SOME five years ago I wrote a series of articles about Professor Charles H. Hitchcock and his three large relief maps of New Hampshire and Vermont. 1 The Dartmouth College and University of New Hampshire maps depict both states and are constructed or the same principle:
The base topography [is] built up of layers of carefully shaped wood, nailed together and mounted on a backing of wide boards. The structure then [is] overlaid with a thin coating of plaster and painted to show- geological and cultural information. 2
They can be mounted either horizontally or vertically. The third map, the one in Concord, depicts only New Hampshire but it is molded of plaster of Paris on wooden frames so that it must be kept horizontal. Furthermore, the vertical scale of this third map is not very uniform and has an odd value compared with those of the first two maps. Little did I realize that this map was not made by Professor Hitchcock as I had assumed.
Recently, much to her astonishment, State Curator Nancy C. Muller of the New Hampshire Division of Historical Resources learned of still another large relief map of New Hampshire which has been stored away in one of the state Highway Department garages for many years. She writes:
The newly- discovered map seems to be in two sections, mounted on a handsome wooden frame. It has been crated, with wide slats covering the top. I had only a few slats removed so that I could see the map more clearly. but there is no question about what it is. How it got to this garage. reposing among new truck tires and vehicular parts remains a mystery but the old-timers at the garage claim it has been there as long as they have. It appears to be in relatively good condition except for dirt. One mountain top had cracked off in the portion I saw exposing the wood under a thin plaster overcoat .3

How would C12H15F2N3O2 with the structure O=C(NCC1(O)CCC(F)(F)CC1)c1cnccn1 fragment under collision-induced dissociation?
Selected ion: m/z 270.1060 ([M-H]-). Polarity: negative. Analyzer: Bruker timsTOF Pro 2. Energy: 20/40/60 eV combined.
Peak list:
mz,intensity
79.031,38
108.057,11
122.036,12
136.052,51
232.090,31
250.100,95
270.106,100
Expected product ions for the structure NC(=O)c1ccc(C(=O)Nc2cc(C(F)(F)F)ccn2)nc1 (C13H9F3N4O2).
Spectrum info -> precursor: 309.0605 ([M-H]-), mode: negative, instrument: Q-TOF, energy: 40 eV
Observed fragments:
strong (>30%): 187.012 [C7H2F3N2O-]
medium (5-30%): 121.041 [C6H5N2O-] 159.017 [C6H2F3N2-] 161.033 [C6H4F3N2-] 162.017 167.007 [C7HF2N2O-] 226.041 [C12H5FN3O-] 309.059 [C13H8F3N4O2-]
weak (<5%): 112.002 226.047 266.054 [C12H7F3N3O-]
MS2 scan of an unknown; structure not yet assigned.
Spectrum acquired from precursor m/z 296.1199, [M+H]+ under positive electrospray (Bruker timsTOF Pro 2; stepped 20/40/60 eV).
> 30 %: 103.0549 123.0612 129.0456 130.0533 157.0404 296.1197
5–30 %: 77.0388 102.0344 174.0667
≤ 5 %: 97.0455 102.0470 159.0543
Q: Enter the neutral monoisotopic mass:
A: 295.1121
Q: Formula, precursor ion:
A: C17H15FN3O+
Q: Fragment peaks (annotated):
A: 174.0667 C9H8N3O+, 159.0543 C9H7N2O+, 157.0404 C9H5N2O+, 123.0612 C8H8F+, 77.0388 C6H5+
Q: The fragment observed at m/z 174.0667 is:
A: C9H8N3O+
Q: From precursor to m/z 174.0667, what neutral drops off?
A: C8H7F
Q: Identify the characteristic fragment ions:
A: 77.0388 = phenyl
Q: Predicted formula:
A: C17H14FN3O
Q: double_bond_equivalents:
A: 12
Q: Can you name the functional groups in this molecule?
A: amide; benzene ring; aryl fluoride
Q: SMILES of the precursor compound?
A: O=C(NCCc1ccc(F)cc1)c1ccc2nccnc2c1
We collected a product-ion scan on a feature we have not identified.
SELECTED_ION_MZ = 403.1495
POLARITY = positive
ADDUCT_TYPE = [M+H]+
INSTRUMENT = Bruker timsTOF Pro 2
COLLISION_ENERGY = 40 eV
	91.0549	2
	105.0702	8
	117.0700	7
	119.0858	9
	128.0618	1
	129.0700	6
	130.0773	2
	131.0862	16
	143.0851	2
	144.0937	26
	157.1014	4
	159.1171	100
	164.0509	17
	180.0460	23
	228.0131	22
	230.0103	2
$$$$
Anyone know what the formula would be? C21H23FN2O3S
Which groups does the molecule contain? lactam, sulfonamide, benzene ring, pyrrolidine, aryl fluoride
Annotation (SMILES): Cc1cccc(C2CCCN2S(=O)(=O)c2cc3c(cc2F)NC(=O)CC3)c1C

It is signed and dated 'C. H. Hitchcock, State Geologist, 1877' and under that are written the horizontal and vertical scales: `1 mile to an inch; hgts. 1000 feet to an inch.' 4
Curator Muller also found that, in addition to the $200 authorized by the joint resolution of the New Hampshire Senate and House on 18 July 1876, to pay for the map, these same bodies adopted a second resolution on 28 June 1877, to pay $105 'for extra work on the relief map of the state.' 5 We must conclude that this is the map Hamilton Child tells us commanded so much attention at the State House in Concord when it was displayed there in the 1880's.6
Now we have mystery! Who made the plaster model of New Hampshire and for what purpose! Was it made by the W.P.A. for the Department of Transportation in the 1930's as some people suggest? We leave these questions for someone else to answer. It is enough to have resolved the mystery of Professor Hitchcock's relief map of New Hampshire.
1. Allen L. King, 'Hitchcock's Relief Map at the Philadelphia Exposition of 1876.' Dartmouth College Library Bulletin n.s. 25 (1984): 21-24; 'Hitchcock's Relief Models of New Hampshire and Vermont,' Dartmouth College Library Bulletin n.s. 25 (1985): 101-104; Hitchcock's "Lost" Relief Map, Dartmouth College Library Bulletin n. s. 26 (1985): 31-36.
2. King, `Hitchcock's Relief Models,' p. 102.
3. Nancy C. Muller to Allen L. King, 18 December 1989.
4. Nancy C. Muller to Allen L. King, 23 lanuary 1990.
5. Nancy C. Muller to Allen L. King, 23 January 1990.
6. Hamilton Child, Gazetteer of Grafton County, 'N.H. 1709-1886 (Syracuse: The Syracusi Journal.1886), 336.